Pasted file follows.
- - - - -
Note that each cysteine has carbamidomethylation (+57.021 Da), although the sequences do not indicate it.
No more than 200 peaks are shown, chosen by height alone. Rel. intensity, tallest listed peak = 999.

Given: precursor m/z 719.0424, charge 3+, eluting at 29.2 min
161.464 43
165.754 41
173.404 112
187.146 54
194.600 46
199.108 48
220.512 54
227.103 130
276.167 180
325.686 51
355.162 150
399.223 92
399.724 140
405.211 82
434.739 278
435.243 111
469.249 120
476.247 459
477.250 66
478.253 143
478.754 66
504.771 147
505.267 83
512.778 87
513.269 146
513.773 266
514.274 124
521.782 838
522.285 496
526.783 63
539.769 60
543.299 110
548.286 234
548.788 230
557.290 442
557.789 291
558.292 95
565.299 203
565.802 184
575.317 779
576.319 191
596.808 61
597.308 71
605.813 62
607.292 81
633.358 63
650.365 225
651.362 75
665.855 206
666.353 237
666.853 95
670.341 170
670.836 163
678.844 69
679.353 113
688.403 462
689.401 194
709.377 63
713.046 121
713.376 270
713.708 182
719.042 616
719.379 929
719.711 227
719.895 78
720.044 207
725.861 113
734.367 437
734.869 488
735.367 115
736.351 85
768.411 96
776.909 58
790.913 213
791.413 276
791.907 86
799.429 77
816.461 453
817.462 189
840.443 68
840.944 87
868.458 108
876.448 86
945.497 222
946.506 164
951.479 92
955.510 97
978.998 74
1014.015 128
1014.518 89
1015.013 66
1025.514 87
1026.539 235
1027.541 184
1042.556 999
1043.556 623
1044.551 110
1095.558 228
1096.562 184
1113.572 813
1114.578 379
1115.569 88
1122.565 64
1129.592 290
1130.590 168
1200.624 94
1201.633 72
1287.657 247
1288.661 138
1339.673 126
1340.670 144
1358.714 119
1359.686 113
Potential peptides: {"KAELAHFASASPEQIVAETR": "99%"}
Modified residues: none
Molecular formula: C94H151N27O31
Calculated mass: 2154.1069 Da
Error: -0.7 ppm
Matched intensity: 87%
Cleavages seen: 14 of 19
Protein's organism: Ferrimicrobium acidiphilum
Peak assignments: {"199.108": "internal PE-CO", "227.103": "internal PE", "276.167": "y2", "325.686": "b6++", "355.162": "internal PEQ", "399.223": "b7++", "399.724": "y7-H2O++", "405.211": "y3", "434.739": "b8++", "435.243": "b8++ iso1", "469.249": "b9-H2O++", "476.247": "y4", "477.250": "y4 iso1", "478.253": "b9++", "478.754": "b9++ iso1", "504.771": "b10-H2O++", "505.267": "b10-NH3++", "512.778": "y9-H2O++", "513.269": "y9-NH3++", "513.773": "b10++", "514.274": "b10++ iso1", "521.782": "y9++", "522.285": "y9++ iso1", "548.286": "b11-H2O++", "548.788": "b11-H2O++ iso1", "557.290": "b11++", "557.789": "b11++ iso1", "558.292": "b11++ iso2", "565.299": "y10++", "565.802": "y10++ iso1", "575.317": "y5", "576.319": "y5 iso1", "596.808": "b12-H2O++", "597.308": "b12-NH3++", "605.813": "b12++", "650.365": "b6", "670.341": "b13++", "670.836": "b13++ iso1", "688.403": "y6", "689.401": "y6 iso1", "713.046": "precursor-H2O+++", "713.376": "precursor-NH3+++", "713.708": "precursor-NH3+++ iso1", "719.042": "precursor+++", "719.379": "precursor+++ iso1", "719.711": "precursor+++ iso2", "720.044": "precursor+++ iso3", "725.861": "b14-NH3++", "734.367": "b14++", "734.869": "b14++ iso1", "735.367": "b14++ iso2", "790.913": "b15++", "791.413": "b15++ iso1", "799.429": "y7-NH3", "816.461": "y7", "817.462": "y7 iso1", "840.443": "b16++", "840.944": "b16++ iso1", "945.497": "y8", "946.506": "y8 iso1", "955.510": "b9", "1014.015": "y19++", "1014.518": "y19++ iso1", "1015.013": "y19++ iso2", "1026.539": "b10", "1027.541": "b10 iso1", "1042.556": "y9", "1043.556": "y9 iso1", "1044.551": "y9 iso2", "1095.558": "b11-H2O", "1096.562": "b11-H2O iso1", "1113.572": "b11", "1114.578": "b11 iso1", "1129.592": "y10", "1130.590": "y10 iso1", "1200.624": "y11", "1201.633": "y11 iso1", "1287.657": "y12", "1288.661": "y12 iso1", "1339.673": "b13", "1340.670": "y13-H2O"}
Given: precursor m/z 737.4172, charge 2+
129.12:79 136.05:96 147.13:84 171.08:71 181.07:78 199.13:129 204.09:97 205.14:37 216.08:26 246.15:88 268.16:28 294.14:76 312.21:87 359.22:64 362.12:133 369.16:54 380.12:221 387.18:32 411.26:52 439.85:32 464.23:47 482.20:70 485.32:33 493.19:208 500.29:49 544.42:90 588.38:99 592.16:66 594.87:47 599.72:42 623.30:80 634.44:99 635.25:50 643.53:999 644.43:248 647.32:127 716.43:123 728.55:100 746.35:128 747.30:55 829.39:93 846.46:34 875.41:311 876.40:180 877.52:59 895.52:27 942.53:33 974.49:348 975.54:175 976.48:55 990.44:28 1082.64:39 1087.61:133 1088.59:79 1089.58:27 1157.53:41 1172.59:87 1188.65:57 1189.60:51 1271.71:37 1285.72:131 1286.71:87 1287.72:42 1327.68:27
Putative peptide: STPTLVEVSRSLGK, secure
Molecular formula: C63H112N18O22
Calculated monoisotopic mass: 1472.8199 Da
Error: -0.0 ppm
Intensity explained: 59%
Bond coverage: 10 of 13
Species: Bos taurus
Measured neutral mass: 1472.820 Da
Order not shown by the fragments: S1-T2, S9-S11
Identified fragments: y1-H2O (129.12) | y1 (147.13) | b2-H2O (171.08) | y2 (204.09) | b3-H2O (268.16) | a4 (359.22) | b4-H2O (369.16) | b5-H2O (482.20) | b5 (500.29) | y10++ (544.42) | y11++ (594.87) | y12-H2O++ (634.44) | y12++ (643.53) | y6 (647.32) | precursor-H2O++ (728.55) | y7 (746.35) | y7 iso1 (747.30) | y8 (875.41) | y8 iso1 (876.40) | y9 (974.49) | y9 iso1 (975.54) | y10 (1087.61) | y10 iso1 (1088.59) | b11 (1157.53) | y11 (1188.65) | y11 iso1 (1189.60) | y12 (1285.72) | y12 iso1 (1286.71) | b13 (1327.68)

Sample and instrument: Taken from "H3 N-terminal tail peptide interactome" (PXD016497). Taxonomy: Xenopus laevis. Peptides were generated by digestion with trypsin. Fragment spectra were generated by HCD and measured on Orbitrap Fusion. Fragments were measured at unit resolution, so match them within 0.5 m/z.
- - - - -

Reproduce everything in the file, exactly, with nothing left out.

Note that each cysteine has carbamidomethylation (+57.021 Da), although the sequences do not indicate it.
No more than 200 peaks are shown, chosen by height alone. Rel. intensity, tallest listed peak = 999.

Given: precursor m/z 719.0424, charge 3+, eluting at 29.2 min
161.464 43
165.754 41
173.404 112
187.146 54
194.600 46
199.108 48
220.512 54
227.103 130
276.167 180
325.686 51
355.162 150
399.223 92
399.724 140
405.211 82
434.739 278
435.243 111
469.249 120
476.247 459
477.250 66
478.253 143
478.754 66
504.771 147
505.267 83
512.778 87
513.269 146
513.773 266
514.274 124
521.782 838
522.285 496
526.783 63
539.769 60
543.299 110
548.286 234
548.788 230
557.290 442
557.789 291
558.292 95
565.299 203
565.802 184
575.317 779
576.319 191
596.808 61
597.308 71
605.813 62
607.292 81
633.358 63
650.365 225
651.362 75
665.855 206
666.353 237
666.853 95
670.341 170
670.836 163
678.844 69
679.353 113
688.403 462
689.401 194
709.377 63
713.046 121
713.376 270
713.708 182
719.042 616
719.379 929
719.711 227
719.895 78
720.044 207
725.861 113
734.367 437
734.869 488
735.367 115
736.351 85
768.411 96
776.909 58
790.913 213
791.413 276
791.907 86
799.429 77
816.461 453
817.462 189
840.443 68
840.944 87
868.458 108
876.448 86
945.497 222
946.506 164
951.479 92
955.510 97
978.998 74
1014.015 128
1014.518 89
1015.013 66
1025.514 87
1026.539 235
1027.541 184
1042.556 999
1043.556 623
1044.551 110
1095.558 228
1096.562 184
1113.572 813
1114.578 379
1115.569 88
1122.565 64
1129.592 290
1130.590 168
1200.624 94
1201.633 72
1287.657 247
1288.661 138
1339.673 126
1340.670 144
1358.714 119
1359.686 113
Potential peptides: {"KAELAHFASASPEQIVAETR": "99%"}
Modified residues: none
Molecular formula: C94H151N27O31
Calculated mass: 2154.1069 Da
Error: -0.7 ppm
Matched intensity: 87%
Cleavages seen: 14 of 19
Protein's organism: Ferrimicrobium acidiphilum
Peak assignments: {"199.108": "internal PE-CO", "227.103": "internal PE", "276.167": "y2", "325.686": "b6++", "355.162": "internal PEQ", "399.223": "b7++", "399.724": "y7-H2O++", "405.211": "y3", "434.739": "b8++", "435.243": "b8++ iso1", "469.249": "b9-H2O++", "476.247": "y4", "477.250": "y4 iso1", "478.253": "b9++", "478.754": "b9++ iso1", "504.771": "b10-H2O++", "505.267": "b10-NH3++", "512.778": "y9-H2O++", "513.269": "y9-NH3++", "513.773": "b10++", "514.274": "b10++ iso1", "521.782": "y9++", "522.285": "y9++ iso1", "548.286": "b11-H2O++", "548.788": "b11-H2O++ iso1", "557.290": "b11++", "557.789": "b11++ iso1", "558.292": "b11++ iso2", "565.299": "y10++", "565.802": "y10++ iso1", "575.317": "y5", "576.319": "y5 iso1", "596.808": "b12-H2O++", "597.308": "b12-NH3++", "605.813": "b12++", "650.365": "b6", "670.341": "b13++", "670.836": "b13++ iso1", "688.403": "y6", "689.401": "y6 iso1", "713.046": "precursor-H2O+++", "713.376": "precursor-NH3+++", "713.708": "precursor-NH3+++ iso1", "719.042": "precursor+++", "719.379": "precursor+++ iso1", "719.711": "precursor+++ iso2", "720.044": "precursor+++ iso3", "725.861": "b14-NH3++", "734.367": "b14++", "734.869": "b14++ iso1", "735.367": "b14++ iso2", "790.913": "b15++", "791.413": "b15++ iso1", "799.429": "y7-NH3", "816.461": "y7", "817.462": "y7 iso1", "840.443": "b16++", "840.944": "b16++ iso1", "945.497": "y8", "946.506": "y8 iso1", "955.510": "b9", "1014.015": "y19++", "1014.518": "y19++ iso1", "1015.013": "y19++ iso2", "1026.539": "b10", "1027.541": "b10 iso1", "1042.556": "y9", "1043.556": "y9 iso1", "1044.551": "y9 iso2", "1095.558": "b11-H2O", "1096.562": "b11-H2O iso1", "1113.572": "b11", "1114.578": "b11 iso1", "1129.592": "y10", "1130.590": "y10 iso1", "1200.624": "y11", "1201.633": "y11 iso1", "1287.657": "y12", "1288.661": "y12 iso1", "1339.673": "b13", "1340.670": "y13-H2O"}
Given: precursor m/z 737.4172, charge 2+
129.12:79 136.05:96 147.13:84 171.08:71 181.07:78 199.13:129 204.09:97 205.14:37 216.08:26 246.15:88 268.16:28 294.14:76 312.21:87 359.22:64 362.12:133 369.16:54 380.12:221 387.18:32 411.26:52 439.85:32 464.23:47 482.20:70 485.32:33 493.19:208 500.29:49 544.42:90 588.38:99 592.16:66 594.87:47 599.72:42 623.30:80 634.44:99 635.25:50 643.53:999 644.43:248 647.32:127 716.43:123 728.55:100 746.35:128 747.30:55 829.39:93 846.46:34 875.41:311 876.40:180 877.52:59 895.52:27 942.53:33 974.49:348 975.54:175 976.48:55 990.44:28 1082.64:39 1087.61:133 1088.59:79 1089.58:27 1157.53:41 1172.59:87 1188.65:57 1189.60:51 1271.71:37 1285.72:131 1286.71:87 1287.72:42 1327.68:27
Putative peptide: STPTLVEVSRSLGK, secure
Molecular formula: C63H112N18O22
Calculated monoisotopic mass: 1472.8199 Da
Error: -0.0 ppm
Intensity explained: 59%
Bond coverage: 10 of 13
Species: Bos taurus
Measured neutral mass: 1472.820 Da
Order not shown by the fragments: S1-T2, S9-S11
Identified fragments: y1-H2O (129.12) | y1 (147.13) | b2-H2O (171.08) | y2 (204.09) | b3-H2O (268.16) | a4 (359.22) | b4-H2O (369.16) | b5-H2O (482.20) | b5 (500.29) | y10++ (544.42) | y11++ (594.87) | y12-H2O++ (634.44) | y12++ (643.53) | y6 (647.32) | precursor-H2O++ (728.55) | y7 (746.35) | y7 iso1 (747.30) | y8 (875.41) | y8 iso1 (876.40) | y9 (974.49) | y9 iso1 (975.54) | y10 (1087.61) | y10 iso1 (1088.59) | b11 (1157.53) | y11 (1188.65) | y11 iso1 (1189.60) | y12 (1285.72) | y12 iso1 (1286.71) | b13 (1327.68)

Sample and instrument: Taken from "H3 N-terminal tail peptide interactome" (PXD016497). Taxonomy: Xenopus laevis. Peptides were generated by digestion with trypsin. Fragment spectra were generated by HCD and measured on Orbitrap Fusion. Fragments were measured at unit resolution, so match them within 0.5 m/z.